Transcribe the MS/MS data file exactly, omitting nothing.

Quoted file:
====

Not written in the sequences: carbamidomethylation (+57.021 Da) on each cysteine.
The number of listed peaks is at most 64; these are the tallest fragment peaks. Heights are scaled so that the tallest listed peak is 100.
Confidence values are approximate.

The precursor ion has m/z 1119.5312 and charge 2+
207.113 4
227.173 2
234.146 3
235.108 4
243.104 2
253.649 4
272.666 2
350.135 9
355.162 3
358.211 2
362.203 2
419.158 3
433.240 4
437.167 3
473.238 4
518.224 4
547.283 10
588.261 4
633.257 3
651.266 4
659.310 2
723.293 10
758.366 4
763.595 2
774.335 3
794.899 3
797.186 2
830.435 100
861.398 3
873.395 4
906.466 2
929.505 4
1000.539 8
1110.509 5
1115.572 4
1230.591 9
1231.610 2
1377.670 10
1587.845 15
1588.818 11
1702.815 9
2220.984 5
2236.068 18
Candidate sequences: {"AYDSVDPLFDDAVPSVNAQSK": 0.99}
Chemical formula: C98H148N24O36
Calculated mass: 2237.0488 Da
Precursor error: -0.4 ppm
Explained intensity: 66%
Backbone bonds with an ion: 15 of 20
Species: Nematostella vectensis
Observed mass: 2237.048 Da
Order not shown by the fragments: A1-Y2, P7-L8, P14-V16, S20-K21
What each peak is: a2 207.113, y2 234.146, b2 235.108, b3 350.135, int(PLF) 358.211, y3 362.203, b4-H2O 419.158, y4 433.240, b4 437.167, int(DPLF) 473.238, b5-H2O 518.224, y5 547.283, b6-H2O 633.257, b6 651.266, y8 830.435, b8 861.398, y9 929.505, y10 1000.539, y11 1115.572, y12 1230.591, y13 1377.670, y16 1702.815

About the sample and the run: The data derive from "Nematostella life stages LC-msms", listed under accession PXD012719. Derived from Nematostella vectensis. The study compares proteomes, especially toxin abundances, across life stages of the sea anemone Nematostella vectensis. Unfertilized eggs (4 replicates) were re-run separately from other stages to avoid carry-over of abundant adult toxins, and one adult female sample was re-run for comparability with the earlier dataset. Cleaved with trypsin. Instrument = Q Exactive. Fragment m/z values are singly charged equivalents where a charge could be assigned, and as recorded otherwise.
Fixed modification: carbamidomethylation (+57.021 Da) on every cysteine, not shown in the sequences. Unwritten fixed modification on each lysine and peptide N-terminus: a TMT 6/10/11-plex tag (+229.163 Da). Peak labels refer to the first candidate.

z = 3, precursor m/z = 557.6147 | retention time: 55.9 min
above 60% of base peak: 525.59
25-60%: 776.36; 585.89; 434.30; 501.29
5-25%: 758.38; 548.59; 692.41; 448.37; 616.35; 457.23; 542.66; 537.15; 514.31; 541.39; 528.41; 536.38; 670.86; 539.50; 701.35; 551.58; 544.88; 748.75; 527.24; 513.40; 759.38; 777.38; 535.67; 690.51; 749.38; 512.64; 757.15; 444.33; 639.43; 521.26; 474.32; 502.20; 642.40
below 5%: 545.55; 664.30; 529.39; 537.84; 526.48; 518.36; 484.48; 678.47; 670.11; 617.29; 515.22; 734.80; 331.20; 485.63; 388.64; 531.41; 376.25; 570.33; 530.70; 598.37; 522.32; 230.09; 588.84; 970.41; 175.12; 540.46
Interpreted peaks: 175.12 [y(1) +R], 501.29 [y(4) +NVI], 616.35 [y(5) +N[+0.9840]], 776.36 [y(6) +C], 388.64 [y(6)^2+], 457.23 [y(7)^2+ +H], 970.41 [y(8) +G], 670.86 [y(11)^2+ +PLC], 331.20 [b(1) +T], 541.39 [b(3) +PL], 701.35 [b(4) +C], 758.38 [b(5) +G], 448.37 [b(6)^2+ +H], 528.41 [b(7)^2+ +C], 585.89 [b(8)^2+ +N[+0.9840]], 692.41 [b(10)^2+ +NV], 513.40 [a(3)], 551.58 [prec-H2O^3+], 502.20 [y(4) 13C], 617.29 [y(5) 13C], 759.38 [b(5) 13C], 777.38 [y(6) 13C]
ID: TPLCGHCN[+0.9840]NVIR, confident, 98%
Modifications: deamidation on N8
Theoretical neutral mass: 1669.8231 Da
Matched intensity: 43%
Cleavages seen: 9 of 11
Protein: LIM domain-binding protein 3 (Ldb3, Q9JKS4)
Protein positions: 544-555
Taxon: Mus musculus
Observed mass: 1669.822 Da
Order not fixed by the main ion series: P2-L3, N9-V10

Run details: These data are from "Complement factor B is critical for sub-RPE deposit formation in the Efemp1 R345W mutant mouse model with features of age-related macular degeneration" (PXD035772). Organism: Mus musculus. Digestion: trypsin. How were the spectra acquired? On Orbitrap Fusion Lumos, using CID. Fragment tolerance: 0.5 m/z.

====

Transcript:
Not written in the sequences: carbamidomethylation (+57.021 Da) on each cysteine.
The number of listed peaks is at most 64; these are the tallest fragment peaks. Heights are scaled so that the tallest listed peak is 100.
Confidence values are approximate.

The precursor ion has m/z 1119.5312 and charge 2+
207.113 4
227.173 2
234.146 3
235.108 4
243.104 2
253.649 4
272.666 2
350.135 9
355.162 3
358.211 2
362.203 2
419.158 3
433.240 4
437.167 3
473.238 4
518.224 4
547.283 10
588.261 4
633.257 3
651.266 4
659.310 2
723.293 10
758.366 4
763.595 2
774.335 3
794.899 3
797.186 2
830.435 100
861.398 3
873.395 4
906.466 2
929.505 4
1000.539 8
1110.509 5
1115.572 4
1230.591 9
1231.610 2
1377.670 10
1587.845 15
1588.818 11
1702.815 9
2220.984 5
2236.068 18
Candidate sequences: {"AYDSVDPLFDDAVPSVNAQSK": 0.99}
Chemical formula: C98H148N24O36
Calculated mass: 2237.0488 Da
Precursor error: -0.4 ppm
Explained intensity: 66%
Backbone bonds with an ion: 15 of 20
Species: Nematostella vectensis
Observed mass: 2237.048 Da
Order not shown by the fragments: A1-Y2, P7-L8, P14-V16, S20-K21
What each peak is: a2 207.113, y2 234.146, b2 235.108, b3 350.135, int(PLF) 358.211, y3 362.203, b4-H2O 419.158, y4 433.240, b4 437.167, int(DPLF) 473.238, b5-H2O 518.224, y5 547.283, b6-H2O 633.257, b6 651.266, y8 830.435, b8 861.398, y9 929.505, y10 1000.539, y11 1115.572, y12 1230.591, y13 1377.670, y16 1702.815

About the sample and the run: The data derive from "Nematostella life stages LC-msms", listed under accession PXD012719. Derived from Nematostella vectensis. The study compares proteomes, especially toxin abundances, across life stages of the sea anemone Nematostella vectensis. Unfertilized eggs (4 replicates) were re-run separately from other stages to avoid carry-over of abundant adult toxins, and one adult female sample was re-run for comparability with the earlier dataset. Cleaved with trypsin. Instrument = Q Exactive. Fragment m/z values are singly charged equivalents where a charge could be assigned, and as recorded otherwise.
Fixed modification: carbamidomethylation (+57.021 Da) on every cysteine, not shown in the sequences. Unwritten fixed modification on each lysine and peptide N-terminus: a TMT 6/10/11-plex tag (+229.163 Da). Peak labels refer to the first candidate.

z = 3, precursor m/z = 557.6147 | retention time: 55.9 min
above 60% of base peak: 525.59
25-60%: 776.36; 585.89; 434.30; 501.29
5-25%: 758.38; 548.59; 692.41; 448.37; 616.35; 457.23; 542.66; 537.15; 514.31; 541.39; 528.41; 536.38; 670.86; 539.50; 701.35; 551.58; 544.88; 748.75; 527.24; 513.40; 759.38; 777.38; 535.67; 690.51; 749.38; 512.64; 757.15; 444.33; 639.43; 521.26; 474.32; 502.20; 642.40
below 5%: 545.55; 664.30; 529.39; 537.84; 526.48; 518.36; 484.48; 678.47; 670.11; 617.29; 515.22; 734.80; 331.20; 485.63; 388.64; 531.41; 376.25; 570.33; 530.70; 598.37; 522.32; 230.09; 588.84; 970.41; 175.12; 540.46
Interpreted peaks: 175.12 [y(1) +R], 501.29 [y(4) +NVI], 616.35 [y(5) +N[+0.9840]], 776.36 [y(6) +C], 388.64 [y(6)^2+], 457.23 [y(7)^2+ +H], 970.41 [y(8) +G], 670.86 [y(11)^2+ +PLC], 331.20 [b(1) +T], 541.39 [b(3) +PL], 701.35 [b(4) +C], 758.38 [b(5) +G], 448.37 [b(6)^2+ +H], 528.41 [b(7)^2+ +C], 585.89 [b(8)^2+ +N[+0.9840]], 692.41 [b(10)^2+ +NV], 513.40 [a(3)], 551.58 [prec-H2O^3+], 502.20 [y(4) 13C], 617.29 [y(5) 13C], 759.38 [b(5) 13C], 777.38 [y(6) 13C]
ID: TPLCGHCN[+0.9840]NVIR, confident, 98%
Modifications: deamidation on N8
Theoretical neutral mass: 1669.8231 Da
Matched intensity: 43%
Cleavages seen: 9 of 11
Protein: LIM domain-binding protein 3 (Ldb3, Q9JKS4)
Protein positions: 544-555
Taxon: Mus musculus
Observed mass: 1669.822 Da
Order not fixed by the main ion series: P2-L3, N9-V10

Run details: These data are from "Complement factor B is critical for sub-RPE deposit formation in the Efemp1 R345W mutant mouse model with features of age-related macular degeneration" (PXD035772). Organism: Mus musculus. Digestion: trypsin. How were the spectra acquired? On Orbitrap Fusion Lumos, using CID. Fragment tolerance: 0.5 m/z.